In this episode we discuss the ancient history of debt cancellation, the untold life of Jesus as an economic justice activist, and more largely Professor Hudson’s forthcoming book, “…and forgive them their debts,” out in summer 2018.

Michael Palmieri: Professor Michael Hudson welcome back to another episode of The Hudson Report.

Michael Hudson: It’s good to be back here.

Michael Palmieri: I know we usually cover topical or current event that’s been either ignored or hotly debated in the weekly news cycle. But I thought it would be much more interesting this week to talk about your forthcoming book “…and forgive them their debts credit and redemption through the Bronze Age to the Jubilee Year” scheduled to be released early summer 2018. And I thought it was interesting in two ways, one–Easter’s three weeks passed and yet a lot of your work is centered around Christianity and the life and activism of Jesus. The second reason is that you’ll be leaving for the next few weeks to teach at Peking University in China.

But can you explain or maybe give a little bit of a summary as to what the book looks at and describe it. I know it’s focused on the origins of debt and debt forgiveness. But can you elaborate a bit more?

Michael Hudson: It’s a history of the origins of interest bearing debt – the origins of interest and Sumer in the third millennium BC, in an epoch when most debts were owed to the palace, either for taxes or for fees for services. Periodically for a thousand years, from Sumer, Babylonia, and other Near Eastern countries, when new rulers took the throne, they would begin their reign with a debt amnesty.

We’re familiar since medieval times for European rulers often freeing the prisoners when they came to power. But the amnesties in Sumer and Babylonia extended to everything that was owed to the palace. They were general cancellations of personal debts, mainly agrarian debts by cultivators – citizens who also manned the military.

The idea was to restore the economy to the stability that existed before widespread debts ran up during the preceding ruler’s reign. What was “restored” was an idealized “original” or “normal” state in which nobody owed debts to the palace.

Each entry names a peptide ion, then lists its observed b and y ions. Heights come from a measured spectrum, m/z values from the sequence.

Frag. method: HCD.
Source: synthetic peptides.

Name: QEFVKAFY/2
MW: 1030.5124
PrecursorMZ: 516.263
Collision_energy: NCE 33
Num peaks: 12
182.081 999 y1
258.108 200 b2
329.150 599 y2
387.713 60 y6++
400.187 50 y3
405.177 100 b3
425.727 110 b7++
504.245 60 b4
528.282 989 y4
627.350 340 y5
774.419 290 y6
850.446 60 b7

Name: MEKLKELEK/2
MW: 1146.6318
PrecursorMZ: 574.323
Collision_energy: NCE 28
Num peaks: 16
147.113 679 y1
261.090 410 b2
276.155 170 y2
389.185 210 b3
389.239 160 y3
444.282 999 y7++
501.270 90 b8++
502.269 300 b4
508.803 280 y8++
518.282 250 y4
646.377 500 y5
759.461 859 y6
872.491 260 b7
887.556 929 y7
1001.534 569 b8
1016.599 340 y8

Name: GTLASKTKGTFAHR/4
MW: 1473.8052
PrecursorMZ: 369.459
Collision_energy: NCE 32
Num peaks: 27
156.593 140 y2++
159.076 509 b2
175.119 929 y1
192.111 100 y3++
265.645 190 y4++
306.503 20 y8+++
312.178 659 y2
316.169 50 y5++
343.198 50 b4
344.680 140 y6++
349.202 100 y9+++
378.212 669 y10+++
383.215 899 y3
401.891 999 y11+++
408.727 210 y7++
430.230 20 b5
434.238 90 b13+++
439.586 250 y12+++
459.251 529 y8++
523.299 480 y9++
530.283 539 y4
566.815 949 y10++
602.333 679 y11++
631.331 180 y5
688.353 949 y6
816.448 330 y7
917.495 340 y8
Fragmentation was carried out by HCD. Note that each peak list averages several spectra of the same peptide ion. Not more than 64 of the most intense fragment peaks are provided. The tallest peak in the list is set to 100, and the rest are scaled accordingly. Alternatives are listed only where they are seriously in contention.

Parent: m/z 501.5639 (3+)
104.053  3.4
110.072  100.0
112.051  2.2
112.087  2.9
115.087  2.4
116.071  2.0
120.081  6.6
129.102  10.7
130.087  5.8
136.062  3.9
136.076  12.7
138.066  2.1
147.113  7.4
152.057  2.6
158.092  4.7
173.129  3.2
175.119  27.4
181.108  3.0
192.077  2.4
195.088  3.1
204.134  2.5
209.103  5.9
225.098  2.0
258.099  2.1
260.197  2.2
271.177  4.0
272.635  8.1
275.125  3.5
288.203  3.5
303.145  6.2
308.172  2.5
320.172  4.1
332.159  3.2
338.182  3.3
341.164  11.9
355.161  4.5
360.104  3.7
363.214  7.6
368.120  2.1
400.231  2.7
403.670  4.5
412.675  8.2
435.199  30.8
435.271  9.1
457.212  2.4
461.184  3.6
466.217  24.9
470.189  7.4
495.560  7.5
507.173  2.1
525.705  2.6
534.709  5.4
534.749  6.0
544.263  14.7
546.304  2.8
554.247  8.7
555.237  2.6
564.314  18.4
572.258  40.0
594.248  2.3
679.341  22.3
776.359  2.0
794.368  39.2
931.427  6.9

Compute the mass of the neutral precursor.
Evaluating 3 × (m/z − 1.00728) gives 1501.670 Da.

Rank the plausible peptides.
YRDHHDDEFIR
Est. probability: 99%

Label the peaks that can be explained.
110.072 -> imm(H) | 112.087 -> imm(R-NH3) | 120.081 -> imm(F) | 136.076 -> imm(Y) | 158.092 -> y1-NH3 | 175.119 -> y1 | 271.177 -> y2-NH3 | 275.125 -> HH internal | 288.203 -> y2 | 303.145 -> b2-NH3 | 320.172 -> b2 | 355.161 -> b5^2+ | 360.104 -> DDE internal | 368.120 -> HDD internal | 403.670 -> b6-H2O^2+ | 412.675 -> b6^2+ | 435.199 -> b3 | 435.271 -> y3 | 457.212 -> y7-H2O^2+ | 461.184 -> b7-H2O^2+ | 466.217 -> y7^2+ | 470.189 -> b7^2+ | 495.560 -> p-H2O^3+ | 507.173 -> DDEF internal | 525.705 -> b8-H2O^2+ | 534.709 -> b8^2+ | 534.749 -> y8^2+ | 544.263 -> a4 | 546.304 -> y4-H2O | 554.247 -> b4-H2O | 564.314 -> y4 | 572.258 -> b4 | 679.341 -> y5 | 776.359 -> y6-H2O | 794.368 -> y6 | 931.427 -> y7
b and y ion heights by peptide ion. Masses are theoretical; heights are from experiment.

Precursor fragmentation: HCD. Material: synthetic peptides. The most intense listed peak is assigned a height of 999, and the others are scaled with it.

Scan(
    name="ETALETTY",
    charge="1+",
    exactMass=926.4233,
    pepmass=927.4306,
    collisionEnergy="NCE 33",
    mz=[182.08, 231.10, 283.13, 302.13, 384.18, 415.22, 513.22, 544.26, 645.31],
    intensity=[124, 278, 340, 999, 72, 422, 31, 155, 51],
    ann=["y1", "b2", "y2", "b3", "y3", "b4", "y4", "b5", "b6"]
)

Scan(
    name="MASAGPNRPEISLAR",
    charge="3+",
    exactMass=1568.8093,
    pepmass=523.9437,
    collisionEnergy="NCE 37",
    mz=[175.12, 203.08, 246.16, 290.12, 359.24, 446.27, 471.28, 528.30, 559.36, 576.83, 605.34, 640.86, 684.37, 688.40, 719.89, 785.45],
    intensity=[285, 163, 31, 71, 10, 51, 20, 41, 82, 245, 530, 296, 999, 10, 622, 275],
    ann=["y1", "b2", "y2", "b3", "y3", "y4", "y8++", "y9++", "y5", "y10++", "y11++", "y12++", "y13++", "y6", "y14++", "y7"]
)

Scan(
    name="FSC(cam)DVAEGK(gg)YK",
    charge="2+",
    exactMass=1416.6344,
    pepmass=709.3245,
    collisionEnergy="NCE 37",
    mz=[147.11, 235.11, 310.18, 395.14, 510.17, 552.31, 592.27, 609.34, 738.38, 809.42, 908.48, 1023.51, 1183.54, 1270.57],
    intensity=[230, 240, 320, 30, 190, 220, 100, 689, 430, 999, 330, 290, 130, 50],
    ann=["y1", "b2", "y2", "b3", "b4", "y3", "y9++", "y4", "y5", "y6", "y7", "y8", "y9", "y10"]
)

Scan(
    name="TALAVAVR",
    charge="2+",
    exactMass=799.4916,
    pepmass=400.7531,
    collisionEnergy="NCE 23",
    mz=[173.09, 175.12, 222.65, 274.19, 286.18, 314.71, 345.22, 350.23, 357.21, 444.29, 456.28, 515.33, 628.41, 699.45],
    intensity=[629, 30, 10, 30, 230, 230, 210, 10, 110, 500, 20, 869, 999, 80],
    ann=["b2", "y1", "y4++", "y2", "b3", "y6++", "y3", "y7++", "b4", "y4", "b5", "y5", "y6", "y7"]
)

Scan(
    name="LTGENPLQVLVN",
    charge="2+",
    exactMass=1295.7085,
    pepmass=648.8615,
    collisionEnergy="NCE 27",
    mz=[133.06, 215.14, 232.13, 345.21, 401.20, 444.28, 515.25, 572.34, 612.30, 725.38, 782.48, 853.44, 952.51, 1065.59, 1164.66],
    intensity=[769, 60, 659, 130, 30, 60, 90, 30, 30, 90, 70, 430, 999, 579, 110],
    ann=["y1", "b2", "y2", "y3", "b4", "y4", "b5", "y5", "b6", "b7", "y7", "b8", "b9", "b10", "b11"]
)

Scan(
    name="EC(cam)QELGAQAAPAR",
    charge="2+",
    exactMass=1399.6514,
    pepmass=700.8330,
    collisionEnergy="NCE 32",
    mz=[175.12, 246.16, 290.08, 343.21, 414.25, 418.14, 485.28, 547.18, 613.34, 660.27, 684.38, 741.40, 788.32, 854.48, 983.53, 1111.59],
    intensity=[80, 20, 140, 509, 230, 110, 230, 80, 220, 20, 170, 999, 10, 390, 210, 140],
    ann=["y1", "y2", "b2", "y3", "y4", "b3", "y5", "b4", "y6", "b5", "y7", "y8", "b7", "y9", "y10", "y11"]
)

These debt remissions extended in due course to debts owed to palace collectors – and, by Babylonian times (from about 2000 to 1600 BC), to debts owed to individual creditors. Most agrarian and personal debts were cancelled, but not debts among businessmen that were owed to each other. They were left in place.

The guiding logic of these debt cancellations was spelled out by Egyptians. If rulers had not cancelled these debts, they would have faced a situation in which indebted cultivators were falling into permanent bondage. Their labor would have been pledged to their creditors, and thus would not be available to perform the corvée labor that had to be mobilized each year to build basic infrastructure – walls, temples, palaces and other basic construction that was public or communal in character.

Also if the debtors on the land had to pay private creditors, they wouldn’t be able to pay their stipulated fees or taxes run up to the palace. So for two thousand years throughout the Bronze Age (circa 3200 to 1200 BC), there was a tension between the rulers and the emergence of a private wealthy class of creditors who used their money to try to become landowners. By about 1800 BC you had cultivators pledging their land to creditors and losing it. You begin to find large aggregations of landholdings, all at the expense of palace authority and its ability to levy taxes on labor, crops or money.

The big picture therefore is that for thousands of years you have a tension between centralized authority, which needed to preserve economic balance and wanted the population (and hence, the army) to keep growing, and wealthy creditors, traders and land buyers who made gains by impoverishing the rest of the population. That was the same dynamic found in early Greece and Rome. In fact, it’s a dynamic that you still have today.